Universities don't have nukes. But thanks for playing!|W|P|110088952034250378|W|P||W|P|11/15/2004 01:37:00 PM|W|P|Dave|W|P|DVD review: Freaks and Geeks (Note: I kinda wrote this on Friday, but my Firefox browser crashed, which happens every time I try to write more than 500 words in the browser instead of Word. Que sara sara. So this new post is less arty and more descriptive of what I like about the show.)Nostalgia for the belle epoque of Jimmy Carter has been with us ever since 1980 or so, but I think it was put on steroids with the 1994 release of Richard Linklater's "Dazed and Confused." The Texan director's second movie, after the slice-of-life comedy "Slacker," sent us into a high school on the first day of summer vacation in 1976. It was obviously compared to "American Graffitti," but critics noticed that this movie was as cynical as George Lucas's 50s movie was starry-eyed. The key line, spoken by half-assed rebel Jeremy London as he tries to avoid signing a drug-free pledge for the football team, was "If these are the best years of our lives, remind me to kill myself." Importantly, this was a new kind of nostalgia movie that said except for the music, life was no better when we were teenagers. More importantly, the movie totally bombed. So it became the template for Paul Feig's series "Freaks and Greeks." Feig, an actor and writer of middling success, has not said a lot about whether "Dazed and Confused" inspired his shaping of this show, but the resemblence is close enough to make the leap - and the same stuff that made "Dazed and Confused" work is at work in his show. D&C was set 18 years before the movie came out, and F&G begins in the fall of 1980, 19 years before the show premiered. The setting is recognizable, and the interactions of the characters wouldn't change that much if it were set a decade later, apart from the social mores. But their awkward relationships and aptitude for learning things the hard way could play out the same in a show set in 2004. The protagonists are a high school junior, Lindsay Weir (Linda Cardellini) and her family, brother Sam (John Daley) and parents Harold (Joe Flaherty) and Jean (Becky Ann Baker). When we meet her, Lindsay is a smart kid who's bored and deciding to rebel. We can tell this is a conscious decision because she's bad at it - when the bad kids go out trashing houses on Halloween, she kicks a pumpkin too hard and gets her shoe stuck in it. This was a terrific and telling (and possibly unintentional) metaphor for the very identifiable Lindsay character. She's got a feeling that the Mathlete crowd is dragging her down, and she's cute enough to break in to the semi-popular crowd. But like in "Dazed and Confused," being in the semi-popular crowd (and even the popular crowd) is not an unalloyed boon. The life of a geek, as obviously tortuous as it is for the characters, seems pretty fun. Sam and his friends Neil (Samm Levine) and Bill (Martin Starr) goof around quoting Bill Murray and Steve Martin and not worrying about AIDS and fake IDs. When Sam actually gets a chance to date his dream girl, her shallowness and meanness drives him nuts. Still, "Freaks and Geeks" never allows a lesson to go unchallenged. One early episode has a pretty new girl start at the geeks' high school, and Sam, Neil and Bill manage to charm her into hanging out with them. They're convinced having a pretty girl in their circle is against the laws of nature, so after a few 007esque attempts to keep her from joining the in crowd, they set her free - and when she still sort of wants to hang out with them, they've so bought into their social rulebook that they don't even notice. The freaks - Lindsay's new friends - are in some ways a little more enviable, and in some ways a lot less. They're not very smart. Ken (Seth Rogen) is witty but lazy, Nick (Jason Segal) is a flake who got kicked off the basketball team for stashing pot, and Kim (Busy Phillips) is a bitchy bully. Then there's Daniel Desario (James Franco). In any other show, the badass rebel would be Lindsay's off-on love interest the Ross to her Rachel, the Niles to her Daphne, etc etc. Problem is, Daniel is not a sitcom rebel. He's drawn to be real - he's not bright, he's dishonest, and he manipulates all the girls who fall for his charm. This isn't presented in a malicious way. It's just the way Daniel is, and Lindsay eventually realizes what she's letting herself get into by humoring him. It's never enough to say a show's "realistic" and praise it to high heaven. But the pathetic realism of "Freaks and Geeks" is the undergirdings of a funny, warm show about high school, and how if it's the best years of your life you should kill yourself. Coming next ... episode-by-episode.|W|P|110056229720734899|W|P||W|P|11/11/2004 05:33:00 PM|W|P|Dave|W|P|Entertainment! Time was when I reviewed my new albums or DVDs or recently-seen movies on this site. I think people greatly preferred that stuff to my political garbage. So I'll do a lot of that again, soon.|W|P|110021255941085460|W|P||W|P|11/11/2004 05:24:00 PM|W|P|Dave|W|P|Question How many fucking times is Instapundit going to link to Martin Peretz columns? He's the owner of The New Republic. TNR's circ has gone down from around 100,000 in 2000 to around 60,000 today. It is the only liberal magazine to DECLINE during the Bush administration. Does Glenn sympathize because he's getting his ass kicked by DailyKos? Hmmm ...|W|P|110021239193702773|W|P||W|P|11/11/2004 01:42:00 PM|W|P|Dave|W|P|Reports of their demise Outside of blogdom, it looks like the Democrats have their shit together.
The prescription of Third Way -- whose name derives from the idea that there should be an alternative to conservative and liberal orthodoxies -- is by no means free of controversy. Some Democrats believe that Bush, who organized his administration and reelection by keeping his conservative base loyal and energized, showed that softening ideological edges or seeking common ground with opponents is not a winning strategy. ... Among Third Way's programs will be a "New South" project, aimed at crafting policies and political strategies for cultural and values issues that have played against Democrats in that region in recent decades. The project will be led by Sen. Mary Landrieu (D-La.), a vice chairman. Third Way will also conduct a national security retreat and craft policy initiatives on health care, taxes, tort reform and Social Security reform -- all identified by Bush as key items on his second-term agenda. The group plans polling to help Democrats find more effective political language to advertise their policies, similar to the way Republicans embraced the phrase "death tax" to describe the estate tax. "You can't create policy around message," said Sen. Blanche Lincoln (D-Ark.), another co-chairman. "But there is something important about finding the right message when you create policy."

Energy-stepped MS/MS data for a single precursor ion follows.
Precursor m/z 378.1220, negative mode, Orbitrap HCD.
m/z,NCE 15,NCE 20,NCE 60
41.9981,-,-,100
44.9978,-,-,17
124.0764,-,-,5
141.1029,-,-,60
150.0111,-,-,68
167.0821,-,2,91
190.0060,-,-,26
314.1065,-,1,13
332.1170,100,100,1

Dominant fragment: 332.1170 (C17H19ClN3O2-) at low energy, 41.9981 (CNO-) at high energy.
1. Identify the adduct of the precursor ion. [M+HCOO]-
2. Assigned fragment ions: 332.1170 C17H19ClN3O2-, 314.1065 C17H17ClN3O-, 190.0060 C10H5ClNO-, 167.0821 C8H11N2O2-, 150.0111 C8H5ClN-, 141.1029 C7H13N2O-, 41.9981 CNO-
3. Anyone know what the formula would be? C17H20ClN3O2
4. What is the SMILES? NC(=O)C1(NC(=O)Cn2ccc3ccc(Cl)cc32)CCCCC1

I bolded the bit about language because it's the one thing Democrats have not done right at all since around 2001 and the "patients' bill of rights." Language really matters. That's why in his stump speeches, Bush's position on taxes was "our tax system is a complicated mess and we will reform it." Taxes are a mess! Reform is good! All simple stuff to disguise the lack of a popular program (Don't tell me a 28% national sales tax would be popular. I'm from Delaware.) The reason I thought Kerry would win the election was his last-minute surge among voters on the "fighting terrorism" question. I figured if Kerry pulled even on that issue, Bush had nothing. 2004 didn't turn out that way, but if the Democrats put together smart rhetoric to match their policies on war and taxes and economic issues, they're going to come roaring back.|W|P|110019568694519649|W|P||W|P|11/08/2004 01:05:00 PM|W|P|Dave|W|P|Do it! Do it now! The much-maligned Kos has a reasoned, factual post on what should be done to drag America's voting system out of the mid-20th century. It's good to read this. On the one hand, Kos's decentralized diaries have been going crazy with claims of "VOTE FRAUD," and Kos isn't going there. Also, the evidence of the last year is that Kos has a little bit of pull with the national Democratic party. Not much - certainly it's as antagonistic as anything else. But if he's concerned with it, it'll get into the ears of the honchos. That would be a very good thing. It's absolutely vital that America update and fix its election system. Europe's elections are quick and clean and kick the shit out of ours - and when Europe is making us look bad, we should ask why. We need a centralized database that makes the wasteful and perennial claims of fraud and counterclaims of intimidation (from poll watchers alleging fraud) obselete. For Christ's sake, we need to ease the huge lines on election day. That could happen with a national database and more machines. And obviously - obviously - we need a standardized, checkable system for casting ballots. We need optical scan or paper-trail e-voting machines. On election day, I voted on a WinVote system that worked just like an ATM, minus the receipt. This is a disaster waiting to happen. Imagine an election taking place in, say Oklahoma, and a freak electrical storm knocking out a few dozen precincts, including the central location of the voting machines. The electronic votes would be wiped out. There'd be no way of counting them. There was a bill in the last congress mandating a paper trail for all elections (Rush Holt's Voter Confidence Act). It should be reintroduced and passed unanimously. This isn't about party loyalties or conspiracy theories. It's about making elections easier and preventing a historic disaster.|W|P|109993439188093449|W|P||W|P|11/07/2004 01:05:00 AM|W|P|Dave|W|P|Fuck Yeah, again I have purchased no album this year finer than the "Team America" soundtrack. Anyone who's seen it can tell you that the music is funny, but HOW funny doesn't come across until you really listen to the stuff. Pretty much every bad pop music trend is brought up - the love ballad has those stupid guitar riffs and string sections, "Montage" mirrors the structure of "Holding out for a Hero," the sad "I miss you" song has those hideous synthesizer booms like "Take My Breath Away." And there are lyrical inflections which were hard to hear in the theater but are HILARIOUS on disc.|W|P|109980863516446427|W|P||W|P|11/06/2004 07:05:00 PM|W|P|Dave|W|P|Tone tone tone* One anecdotal election analysis I keep hearing is that Michael Moore cost the Democrats a lot of votes. You know, I just don't see it. I think the most important cultural development of the last two years has been the viral growth of a Democratic counter-establishment. Before 2002 or so, Michael Moore was such a has-been that I could interview him. Now he's a polarizing pop figure with an immense following that includes dozens of elected officials. When I saw Air America ramping up and Michael Moore taking off and Maureen Dowd ruling the bestseller list over the last year, I felt like the liberals had figured the game out. They're pissed off and out of power, like conservatives were after Clinton's 1992 election. Does it matter that many people find Al Franken and Michael Moore abrasive? Nope, no more than it mattered that the Americans of 1993 found Rush Limbaugh abrasive. Angry, loud voices that keep the disenfranchised party fired up are a very good thing. If the hubris of the last few days (borking Specter like 12 hours after Bush talks about unity?) is any indication, the GOP leadership is going to overreach as badly as Clinton's Democrats did in 1993-1994. The liberal counterestablishment is set to agitate its base as much as the conservative counterstablishment did 12 years ago.|W|P|109978739527506616|W|P||W|P|11/05/2004 01:10:00 PM|W|P|Dave|W|P|Election thoughts A word of advice: News organizations require you to work more hours when there's more news. So elections are not fun. As a Kerry supporter and terror-vulnerable beltway resident, I'm not pleased with the way the election turned out. But as a writer and reader, I'm pretty happy. Consider - - terror scare tactics are fading as an electoral tool. It's generally agreed that Bush won because social issues voters turned out in droves. Kerry did better than expected among voters concerned with national security. And two senators the GOP had hoped of bumping off - Patty Murray in Washington and Russ Feingold in Wisconsin - easily survived, and easily outpaced the Kerry votes in their states. Their opponents directly linked them to terrorism, saying they basically supported Osama by not backing the Patriot Act and President Bush. And the ploy didn't work. The GOP ended up winning its Senate seats in Bush states. - along the same lines, the "vote for Bush or Osama wins" argument is finally over. No one can accuse the 2006 Democrats or their 2008 presidential candidate of wanting to give in to terrorism, and no one can whine about Madrid (voters apparently defeating a pro-Bush government to appease terrorists). - social conservatives can now put up or shut up. They have the chance to reverse Roe and ban gay marriage. Now they can do it and stop whining about those godless liberals stopping them. If it's anything like the Woodrow Wilson era, the last time of constitutional amendments, they'll get their social issues through then get the shit backlashed out of them. - the end of blaming Clinton. Every time Bush says the word "mandate," another voter realizes that he can't blame someone else for anything that goes wrong. This goes for National Review Online writers, too. Yeah, Donald Luskin. I said you suck. - Ralph Nader's humiliation. In the 1990s, we could entertain the notion that the two party system was the root of all our problems. That's over now, and it's wonderful that Ralph Nader got to learn this first hand. His vote utterly collapsed from 2.9 million to around 400,000. It could only be sweeter if Badnarik got another 25,000 votes and beat Nader for third. - Republican hubris. Unless they defy all of history and turn their sixth year of power into a roaring success, the GOP will overreach, blunder with some stupid tax policies, and alienate moderates. Then they'll waste $30 million trying to wrest Hillary Clinton's senate seat before she defeats George Pataki 58-40. Absolute power corrupts. - the evengelicals. The new conventional wisdom that Democrats need to restate their beliefs to overcome the "liberal elitist" hobgoblin means no "Howard Dean would have won" articles. And it means at least 75% fewer "Hillary 2008" articles. The Democrats have been quietly recovering and winning governorships in quite a few red states - Arizona, Wyoming, Montana, Oklahoma, Kansas, Tennessee, North Carolina. That's the wave of the future. Not Indian-style presidential dynasties. It's obvious that an attractive, Christian liberal can win the presidency in 2008 by taking the Kerry states and Ohio. Eventually pundits will stop slobbering over Hillary and realize that.|W|P|109967967138386908|W|P||W|P|11/03/2004 01:30:00 AM|W|P|Dave|W|P|Surprise of the century Stanley Kurtz was right about this election. I mean, fuck.|W|P|109946349029437723|W|P||W|P|11/01/2004 10:57:00 AM|W|P|Dave|W|P|Election prediction For a few weeks I've been saying George Bush will be the first Republican to lose Ohio and win the White House. That is still a possibility, if things break his way. But I believe enough things have broken against this unpopular wartime president to elect Kerry on Tuesday. A few factors: - The terrorism factor. For months, Bush has held a huge lead on the question of "who do you trust on the war on terror?" That lead got gut-punched after a week of al QaaQaa and Osama. Look at Gallup. Two weeks ago, Bush lead on that question 61-36. One week ago, he led 59-37. Now he leads 54-43, and among registered voters, he only leads 52-43. Since even Bush will tell you 9/11 and terror are his best issues, that spells doom. - Loss of confidence. In 2002, post-Afghan war, Bush's approval hung around 65 percent and he had a monolithic amount of trust on national security, and he campaigned to win a 53-47 percent GOP victory. But the swing voters who trusted him in 2002 have lost faith. They're not willing to give the benefit of the doubt any more. - Swing state economics. Voters in the rust belt have staggered more in this economy than voters in the safe Bush states. They've lost manufacturing jobs and they're shelling out a lot of money for gas. Bush is underperforming in all of these states compared to his 2000 polls, except for Wisconsin. - Democratic motivation. Republicans will have their best GOTV campaign in modern history. Democrats will still do it better. There are simply less Americans weeping at "Ashley's Story" ads and waving giant golden W's than there are 2000 and 2002 burn-outs who have become incensed by the Iraq war and the sluggish jobs situation. Do voters like to vote FOR candidates instead of AGAINST them? If that was 100% true, Bush wouldn't have run such a vicious campaign against Kerry. His support among nominal Republicans is overrated, whereas Kerry and Edwards' support is the most motivated since Truman's in 1948. Here's what I see. All times are ET. 7:00 - Polls close in Indiana, Kentucky, Georgia, South Carolina, Vermont, New Hampshire and Virginia. Instant calls are made in the first 5 states, and Bush has the traditional Republican lead of 42-3. New Hampshire goes for Kerry soon thereafter, and it's 42-7. 7:30 - Virginia is called next for Bush, and it's 55-7. Then North Carolina, West Virginia and Ohio close. The first two states go to Bush, giving him 75-7. Ohio is too close to call, but Bush is underperforming compared to 2000. 8:00 - The East Coast starts closing, and Kerry reverses his lopsided numbers. Connecticut, Delaware, DC, Illinois, Maine, Maryland, Massachusetts, and Michigan all go Kerry. Alabama, Kansas, Mississippi, Missouri, Oklahoma and Tennessee all go Bush. New Jersey and Pennsylvania go Kerry soon thereafter. Now it's 125 Bush, 103 Kerry. Florida is too close to call. 8:30 - Arkansas closes and, after 10 minutes, goes to Bush. 131-103. 9:00 - New York goes to Kerry, Texas goes to Bush. Arizona, Louisiana, Nebraska, South Dakota and Wyoming go to Bush, while Michigan, Minnesota and Rhode Island go for Kerry. New Mexico flips to Bush, giving him the first steal of the race so far. Colorado, Wisconsin, Ohio and Florida are all too close. Now it's 200 Bush, 165 Kerry. 9:00-something - Ohio is called for Kerry. The flip from 2000 makes it Bush 200, Kerry 185. 10:00 - Montana, and Utah go to Bush for 208 votes total. Nevada and Iowa are too close to call. 11:00 - Big movement for Kerry. Washington, Oregon, and California fall to him easily. Hawaii is called surprisingly early. North Dakota and Idaho go to Bush. Now it's 262 Kerry, 215 Bush. 11:00-something - Iowa and Florida go to Kerry, and he wins the presidency. 12:00-something - Alaska, Nevada and Wisconsin go to Bush, Colorado goes to Kerry. Final result - Kerry 305, Bush 233.|W|P|109932636218658063|W|P||W|P|